Her is concerned with our relationship with machines, how one can be closer to one's iPhone than with a family member or a lover. As if to balance out this alienating subject with the audience's desire to connect with a movie, Spike Jonze crafted many many intimate scenes, mostly with the nebbish Theodore Twombly (Joaquin Phoenix) opening his face emotionally to the camera as he interacts with a highly intelligent operating system named Samantha with the voice of Scarlett Johansson. (There is something slightly nightmarish, especially after one sits through The Master, in watching Phoenix go all soft and sensitive as he dominates most every close up shot with his mustache.) In Her, characters or operating systems are constantly asking each other "Are you okay?" and "What's wrong?" the question arising from the barest hint of hesitation in the other person's voice or affect. Since Jonze wrote and directed the film, one can ask "What kind of geeky cinematic muzak hipster chic is this?" I kept hoping the film would evolve into full scale horror, but even as it flirts with science fiction and melodrama, the movie eludes genre classification.
Often, Her works best when it raises questions it never answers. In this indeterminate and seemingly prosperous near-future, have all of mankind's and nature's ills (war, climate change, poverty, ignorance) been solved? Why does Jonze keep reminding us of an essential nerdiness in this vision with its rounded glasses, its high-waisted pants, and its many characters being so bloody sensitive to each other's needs? I enjoyed Lee Marvin rampaging around in the 1967 Point Blank last night on DVD, and in comparison Her comes across as bizarrely emasculated. At one point, Olivia Wilde, as Theo's nameless blind date, describes him as being puppy-like, and while Theo takes umbrage, the label does suit him. Theo, like the movie itself, can lean towards the safe and the bland, even as its most radical implications lie in its Lost in Translation-esque cityscape mise en scene, its elaborate pastel color schemes, and its crowd scenes where nearly everyone interacts with a private computer voice whispering in his/her ear as he/she walks on by.
One can imagine that future humans may look back on our period in history as a fundamentally bizarre time when people routinely allow themselves to be mesmerized by devices, often to the detriment of their relationships not only with others, but also with the world around them. Something has lately begun to creep me out, because I hear it so often: a colleague or a family member suddenly laughs out of the blue in the next room due to some video on the Internet. What are they laughing at? What is a movie, anyway, but an intimacy machine, a means for filmmakers to coax emotion out of an audience? Spike Jonze implies that we are heading to a near future when humanity gets most of its emotional satisfaction from simulated situations. Have we reached a tipping point of near-total dependency on the reproduction of artificial images to make us feel important or alive? How does one define the appeal of Facebook, or the pleasure one gets from a reaction to a tweet? Can these moments seem preferable to a conversation with a person in analog space and time?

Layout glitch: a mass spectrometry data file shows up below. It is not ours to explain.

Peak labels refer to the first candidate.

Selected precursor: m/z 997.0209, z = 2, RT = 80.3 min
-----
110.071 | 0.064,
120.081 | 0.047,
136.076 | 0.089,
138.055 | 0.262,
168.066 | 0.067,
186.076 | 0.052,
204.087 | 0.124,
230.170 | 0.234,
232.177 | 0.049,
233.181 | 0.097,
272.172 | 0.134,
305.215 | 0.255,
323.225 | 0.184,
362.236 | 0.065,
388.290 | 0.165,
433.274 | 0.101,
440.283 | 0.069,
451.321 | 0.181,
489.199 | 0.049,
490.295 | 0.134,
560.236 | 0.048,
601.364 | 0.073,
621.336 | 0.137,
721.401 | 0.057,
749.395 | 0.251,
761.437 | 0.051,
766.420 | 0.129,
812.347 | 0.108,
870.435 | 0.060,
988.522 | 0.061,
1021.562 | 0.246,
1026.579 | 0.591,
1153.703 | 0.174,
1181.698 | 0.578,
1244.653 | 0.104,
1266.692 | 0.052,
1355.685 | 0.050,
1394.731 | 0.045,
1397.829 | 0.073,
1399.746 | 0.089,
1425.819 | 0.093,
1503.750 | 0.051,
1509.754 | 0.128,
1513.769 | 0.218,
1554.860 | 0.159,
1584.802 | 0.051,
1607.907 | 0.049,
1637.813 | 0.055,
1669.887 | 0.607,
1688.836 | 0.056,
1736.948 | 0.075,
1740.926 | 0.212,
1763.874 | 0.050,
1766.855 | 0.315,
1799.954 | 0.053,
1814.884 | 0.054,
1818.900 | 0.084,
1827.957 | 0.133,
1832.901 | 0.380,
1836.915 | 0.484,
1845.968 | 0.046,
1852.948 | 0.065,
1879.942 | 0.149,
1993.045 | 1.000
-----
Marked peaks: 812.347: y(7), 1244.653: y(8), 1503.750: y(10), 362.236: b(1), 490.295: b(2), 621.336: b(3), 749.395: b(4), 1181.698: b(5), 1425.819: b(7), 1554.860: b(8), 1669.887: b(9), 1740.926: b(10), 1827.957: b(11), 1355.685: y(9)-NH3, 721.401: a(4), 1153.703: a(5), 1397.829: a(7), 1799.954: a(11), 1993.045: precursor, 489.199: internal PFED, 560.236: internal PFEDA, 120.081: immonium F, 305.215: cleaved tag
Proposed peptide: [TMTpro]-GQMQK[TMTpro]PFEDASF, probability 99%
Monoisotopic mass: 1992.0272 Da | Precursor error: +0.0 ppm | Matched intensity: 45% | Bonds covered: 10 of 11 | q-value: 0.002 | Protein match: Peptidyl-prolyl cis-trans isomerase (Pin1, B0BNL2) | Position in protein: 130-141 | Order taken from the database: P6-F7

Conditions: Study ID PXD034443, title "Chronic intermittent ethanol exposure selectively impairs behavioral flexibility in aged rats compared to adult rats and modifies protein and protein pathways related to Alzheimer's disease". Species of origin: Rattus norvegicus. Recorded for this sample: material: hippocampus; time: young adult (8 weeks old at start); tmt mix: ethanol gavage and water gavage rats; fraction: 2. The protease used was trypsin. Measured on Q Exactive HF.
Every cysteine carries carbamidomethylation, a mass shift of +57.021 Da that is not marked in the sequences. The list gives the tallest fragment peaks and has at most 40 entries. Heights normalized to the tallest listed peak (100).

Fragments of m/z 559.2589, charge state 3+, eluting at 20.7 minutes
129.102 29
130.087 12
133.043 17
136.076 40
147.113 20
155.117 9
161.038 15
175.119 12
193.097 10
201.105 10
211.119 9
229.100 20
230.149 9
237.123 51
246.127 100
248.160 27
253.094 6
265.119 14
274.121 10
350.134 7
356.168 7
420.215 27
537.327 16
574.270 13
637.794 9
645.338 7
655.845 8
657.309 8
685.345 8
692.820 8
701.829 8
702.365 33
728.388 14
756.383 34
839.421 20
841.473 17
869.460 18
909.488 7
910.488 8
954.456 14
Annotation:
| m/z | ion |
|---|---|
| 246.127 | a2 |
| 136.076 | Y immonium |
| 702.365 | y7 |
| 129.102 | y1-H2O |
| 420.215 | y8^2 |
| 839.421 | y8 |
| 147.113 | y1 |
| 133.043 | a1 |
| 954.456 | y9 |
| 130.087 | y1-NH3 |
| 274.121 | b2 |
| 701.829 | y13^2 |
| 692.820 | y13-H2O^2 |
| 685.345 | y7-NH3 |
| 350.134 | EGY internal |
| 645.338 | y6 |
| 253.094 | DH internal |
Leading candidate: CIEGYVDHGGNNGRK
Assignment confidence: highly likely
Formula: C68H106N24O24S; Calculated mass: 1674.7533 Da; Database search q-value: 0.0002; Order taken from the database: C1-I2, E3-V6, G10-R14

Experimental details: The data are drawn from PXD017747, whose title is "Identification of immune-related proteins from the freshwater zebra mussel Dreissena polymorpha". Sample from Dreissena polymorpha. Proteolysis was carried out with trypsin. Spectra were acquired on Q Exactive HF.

Ultimately, Her made me feel self-conscious when I walk out of the cineplex and immediately want to check my iPhone. Afterwards, when I entered the living room, my wife (who was watching a movie) immediately assumed that I wanted to gaze at the MacBook and pointed to it. As Neil Postman asked back in 1985, how much are we amusing ourselves to death as we look at screens all day? And how much are future films, when they bother to reflect our dull postmodern condition, just going to depict humans increasingly and delusively isolated by intimacy machines?